Email feedback mechanisms for online help

Email has become a universal conversation mechanism for business to business notification, customer to business communication, you name it. If you’re not doing so already, you can add email links so that readers can send emailed feedback to your technical documentation team. With advanced mailto markup you can automatically enter a subject line, indicate who the email will go to, as well as enter courtesy copies and blind courtesy copies to additional people. Your inbox should not be overwhelmed with feedback emails, but a link should give customers the feeling that their comments are collected and concerns addressed. This is conversational documentation at its simplest.

If you have a large helpsite, you may want to know where the click occurred. You can use Javascript to get the URL of the page or the title of the page and automatically embed that into the email that is sent. Here is sample Javascript code to put into either the top of each HTML file or in a separate file that the HTML file refers to. You can see this code in use at docs.imis.com, thanks to Melissa Burpo‘s implementation (she adapted code from webmasterworld.com for us).

<script language=”Javascript” type=”text/javascript”>
{
//variables
var subject = “Help feedback: ” +  document.title
var bodytext = “Topic: ” + document.URL + ” – ” + document.lastModified
var pagesubject = “Link to topic: ” +  document.title
var pagebodytext = “Topic: ” + document.URL

//output an email link
document.write(‘ | <a href=\”mailto:writers@company.com?subject=’ + pagesubject + ‘&body=’ + pagebodytext + ‘\” title=\”Email this page\”>’);
document.write(‘Email us</a> |’);
}
</script>

Some of the benefits of this approach is that email is simple and universally understood by customers. An email link offers a feedback mechanism without much overhead programming or implementation. But you may need to watch out for email collection robots that take your email addresses from the mailto code and use it for spam purposes. Also, you might not get the type of feedback you want, such as people only reporting typos, rather than offering substantial additional information.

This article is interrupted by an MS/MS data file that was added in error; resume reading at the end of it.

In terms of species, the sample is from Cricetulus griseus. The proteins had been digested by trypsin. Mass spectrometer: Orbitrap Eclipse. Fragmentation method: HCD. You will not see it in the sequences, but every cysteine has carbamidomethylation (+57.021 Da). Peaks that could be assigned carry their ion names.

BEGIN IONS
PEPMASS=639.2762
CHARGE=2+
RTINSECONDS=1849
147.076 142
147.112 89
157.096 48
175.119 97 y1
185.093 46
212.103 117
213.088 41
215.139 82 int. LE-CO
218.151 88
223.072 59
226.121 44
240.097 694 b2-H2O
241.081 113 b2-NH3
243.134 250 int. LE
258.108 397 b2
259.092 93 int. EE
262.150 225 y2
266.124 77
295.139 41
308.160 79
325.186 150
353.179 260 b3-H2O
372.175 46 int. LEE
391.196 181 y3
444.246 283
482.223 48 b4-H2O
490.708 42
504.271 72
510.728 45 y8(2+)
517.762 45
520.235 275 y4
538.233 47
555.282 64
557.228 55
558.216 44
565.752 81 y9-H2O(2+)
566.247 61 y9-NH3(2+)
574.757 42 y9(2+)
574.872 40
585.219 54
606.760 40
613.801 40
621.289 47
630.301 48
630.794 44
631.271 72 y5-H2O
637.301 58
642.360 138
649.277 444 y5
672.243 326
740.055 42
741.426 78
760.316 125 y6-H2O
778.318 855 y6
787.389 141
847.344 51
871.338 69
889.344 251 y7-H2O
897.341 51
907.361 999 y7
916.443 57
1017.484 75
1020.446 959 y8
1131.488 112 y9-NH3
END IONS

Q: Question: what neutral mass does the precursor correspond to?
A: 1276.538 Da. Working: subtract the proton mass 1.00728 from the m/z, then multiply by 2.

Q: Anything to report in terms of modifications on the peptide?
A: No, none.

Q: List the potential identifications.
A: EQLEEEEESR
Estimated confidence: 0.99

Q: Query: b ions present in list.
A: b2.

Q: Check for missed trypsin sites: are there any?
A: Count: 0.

I’ve got an article that will be published on the WritersUA site soon with additional conversation and community documentation examples, but this one is a great starting point if you have your help site on the Internet but haven’t started interaction with customers at all.

5 Comments

  • January 29, 2010 - 11:07 am | Permalink

    Thanks, Anne. I’m working with a client on a help system and this is just the kind of concept I plan to propose to them. The more a company can show it cares about its customers, the better!
    -Bill.

  • January 31, 2010 - 12:17 pm | Permalink

    Great, Bill! Glad it was helpful. Thanks for sayin’ so. :)

  • Jessica
    February 5, 2010 - 10:47 am | Permalink

    Hi Anne,

    I LOVE this idea. The way that lean Agile works here has me sending out draft after draft of my documents and I’m getting so lost. We’re asking a team of 30 user-acceptance testers to look at the doc. Yikes!

    I would love to institute a mechanism like this. I have tried inserting this code in my topics and I get errors or the code shows up on the page without the email address.

    I must be doing something wrong. Do you know where Melissa Burpo’s implementation is?

    (This might just save my life. :))

  • February 5, 2010 - 10:56 am | Permalink

    Sounds like a great method! You can see this email mechanism at http://docs.imis.com/15.1/ in the upper frame. If you look at http://docs.imis.com/15.1/dhtml_toc.js you’ll see the Javascript file that is referred to in that upper frame. I hope that helps you reverse-engineer it so you can do it too.

  • Jessica
    February 5, 2010 - 11:31 am | Permalink

    Thank you so much! We’ll get to work on it. :)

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